do you really need the edges or what is the actual purpose? Maybe there are better methods other than canny to achieve it...
Am 13.12.2013 um 21:25 schrieb Adam Hughes firstname.lastname@example.org:
Thanks for the quick reply.
I think that I can get better results if I tweak the parameters. The threshold parameter intuitively makes sense, but I'll have to read a bit to get familiar with sigma and the algorithm in general. Thanks for the explanation; it really helped. I will try out the erosion as well.
PS, do you have any feelings towards the applicability of circular hough to my image?
On Friday, December 13, 2013 3:03:30 PM UTC-5, Dan Farmer wrote: Hi Adam,
This can be the worst part of image processing, but I'm curious how much you played with the parameters to Canny? You probably know this, but canny already tries to close gaps (hysteresis thresholding). What you want to do is try to lower the low_threshold parameter (values above the high threshold value get initially labeled as edges, then it looks for pixels that are connected to edge pixels and whose value is
low_threshold to link the edges).
An easy/basic way to get rid of small fragments would be to start with morphological erosion.
On Fri, Dec 13, 2013 at 11:47 AM, Adam Hughes hughes...@gmail.com wrote:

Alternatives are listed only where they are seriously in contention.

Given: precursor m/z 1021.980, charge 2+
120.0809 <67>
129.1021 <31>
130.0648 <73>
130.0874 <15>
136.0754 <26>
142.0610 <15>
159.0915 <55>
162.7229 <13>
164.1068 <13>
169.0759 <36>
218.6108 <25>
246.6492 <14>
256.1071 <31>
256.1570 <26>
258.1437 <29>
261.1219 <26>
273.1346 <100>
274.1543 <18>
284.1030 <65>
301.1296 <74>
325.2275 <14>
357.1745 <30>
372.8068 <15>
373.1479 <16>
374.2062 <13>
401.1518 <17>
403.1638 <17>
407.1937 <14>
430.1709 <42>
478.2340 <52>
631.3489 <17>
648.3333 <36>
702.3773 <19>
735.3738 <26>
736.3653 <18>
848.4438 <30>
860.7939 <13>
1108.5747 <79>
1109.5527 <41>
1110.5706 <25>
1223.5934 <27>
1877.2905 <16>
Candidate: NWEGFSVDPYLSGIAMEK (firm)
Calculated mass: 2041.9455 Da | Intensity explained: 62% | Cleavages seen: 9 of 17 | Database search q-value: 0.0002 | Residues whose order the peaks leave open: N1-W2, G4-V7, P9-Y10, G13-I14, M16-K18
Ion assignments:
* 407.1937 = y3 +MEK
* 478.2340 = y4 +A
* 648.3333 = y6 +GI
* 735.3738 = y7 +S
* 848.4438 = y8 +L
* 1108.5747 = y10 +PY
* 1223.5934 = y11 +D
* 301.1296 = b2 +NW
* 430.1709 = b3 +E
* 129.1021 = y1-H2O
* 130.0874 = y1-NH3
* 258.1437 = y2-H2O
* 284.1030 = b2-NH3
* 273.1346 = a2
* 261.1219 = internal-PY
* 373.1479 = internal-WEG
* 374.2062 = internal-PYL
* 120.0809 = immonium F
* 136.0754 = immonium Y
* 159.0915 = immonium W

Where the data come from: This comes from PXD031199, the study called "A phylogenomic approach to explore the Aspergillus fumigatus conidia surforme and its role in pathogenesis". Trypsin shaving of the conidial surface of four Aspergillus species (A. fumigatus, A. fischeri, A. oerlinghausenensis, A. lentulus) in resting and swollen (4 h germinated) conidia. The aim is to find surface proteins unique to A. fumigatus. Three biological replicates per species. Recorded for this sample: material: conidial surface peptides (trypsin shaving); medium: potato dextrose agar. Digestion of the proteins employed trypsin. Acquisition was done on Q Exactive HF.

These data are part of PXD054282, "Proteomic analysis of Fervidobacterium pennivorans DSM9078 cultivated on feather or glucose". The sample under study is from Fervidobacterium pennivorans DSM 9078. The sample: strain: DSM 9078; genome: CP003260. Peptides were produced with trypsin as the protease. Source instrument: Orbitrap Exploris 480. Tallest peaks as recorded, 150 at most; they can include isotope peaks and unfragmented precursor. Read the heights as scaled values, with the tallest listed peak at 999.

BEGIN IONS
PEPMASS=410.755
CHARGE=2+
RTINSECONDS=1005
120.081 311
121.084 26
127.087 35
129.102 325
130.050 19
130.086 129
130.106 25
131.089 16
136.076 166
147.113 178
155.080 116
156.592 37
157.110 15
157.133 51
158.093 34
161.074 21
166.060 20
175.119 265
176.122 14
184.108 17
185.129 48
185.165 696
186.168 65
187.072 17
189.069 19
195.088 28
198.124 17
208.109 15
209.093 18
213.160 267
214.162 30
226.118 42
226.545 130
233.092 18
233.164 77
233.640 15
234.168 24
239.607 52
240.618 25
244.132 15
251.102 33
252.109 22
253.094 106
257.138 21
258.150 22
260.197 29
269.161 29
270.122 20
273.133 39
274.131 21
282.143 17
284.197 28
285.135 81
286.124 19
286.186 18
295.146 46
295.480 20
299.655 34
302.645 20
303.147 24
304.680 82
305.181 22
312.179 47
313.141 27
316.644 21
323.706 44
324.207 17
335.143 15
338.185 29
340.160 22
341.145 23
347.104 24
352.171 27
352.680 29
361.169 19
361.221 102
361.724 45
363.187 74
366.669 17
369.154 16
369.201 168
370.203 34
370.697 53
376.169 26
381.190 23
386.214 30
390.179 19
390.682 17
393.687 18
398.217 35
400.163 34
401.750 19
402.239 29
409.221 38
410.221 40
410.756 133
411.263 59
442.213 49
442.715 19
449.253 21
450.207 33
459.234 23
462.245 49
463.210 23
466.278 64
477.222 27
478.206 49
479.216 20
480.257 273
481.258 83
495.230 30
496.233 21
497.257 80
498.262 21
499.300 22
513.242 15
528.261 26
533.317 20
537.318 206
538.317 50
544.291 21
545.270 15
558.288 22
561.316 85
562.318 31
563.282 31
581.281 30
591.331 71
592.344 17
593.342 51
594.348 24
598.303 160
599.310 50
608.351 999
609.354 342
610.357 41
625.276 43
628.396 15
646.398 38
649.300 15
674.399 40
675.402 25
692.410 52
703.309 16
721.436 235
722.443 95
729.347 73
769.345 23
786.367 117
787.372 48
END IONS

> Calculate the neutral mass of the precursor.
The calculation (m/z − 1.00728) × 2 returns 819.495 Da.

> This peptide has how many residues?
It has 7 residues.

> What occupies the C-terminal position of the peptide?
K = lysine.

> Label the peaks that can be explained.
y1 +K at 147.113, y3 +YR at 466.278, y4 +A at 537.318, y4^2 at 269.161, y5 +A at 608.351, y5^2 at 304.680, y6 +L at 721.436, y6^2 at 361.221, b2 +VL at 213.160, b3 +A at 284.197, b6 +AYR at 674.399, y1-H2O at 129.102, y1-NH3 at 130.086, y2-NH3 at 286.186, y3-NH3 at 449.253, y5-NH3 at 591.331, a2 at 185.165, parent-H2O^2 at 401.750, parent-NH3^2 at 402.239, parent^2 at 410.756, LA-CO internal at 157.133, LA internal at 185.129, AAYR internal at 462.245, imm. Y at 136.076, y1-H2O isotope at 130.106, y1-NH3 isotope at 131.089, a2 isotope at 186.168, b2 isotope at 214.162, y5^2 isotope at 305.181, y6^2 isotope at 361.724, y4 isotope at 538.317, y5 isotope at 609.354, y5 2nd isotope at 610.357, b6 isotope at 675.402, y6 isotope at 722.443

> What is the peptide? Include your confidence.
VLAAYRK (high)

I have several images of circular particles (see attached for an example) and I've been experimenting with automatic routines to find edges.
I've found that with Canny, I can get really nice edges, but the edges are not always connected. Thus, when I do fill-binary, many of my particles are not painted in due to slight breaks in the border returned by canny. Is there an ideal way to fix this, either by connecting "almost" connected canny edges? Additionally, what is the best way to filter out small fragments and/or non-circular edges?
I've attached an image of the canny outlines; you can see that I obviously want to get rid some of the regions that aren't associated with any particles. PS, the coloring of the outlines are based on the brightness of the image at that point underneath it, which has been hidden. (Would be happy to share the function if anyone wants it).
Lastly, I tried adapting the circular hough transform example:
But struggled with setting it up, due to a naive understanding of the algorithm. Given that my image has thousands of particles, but I know roughly the size distribution, would the circular hough transform be useful to me?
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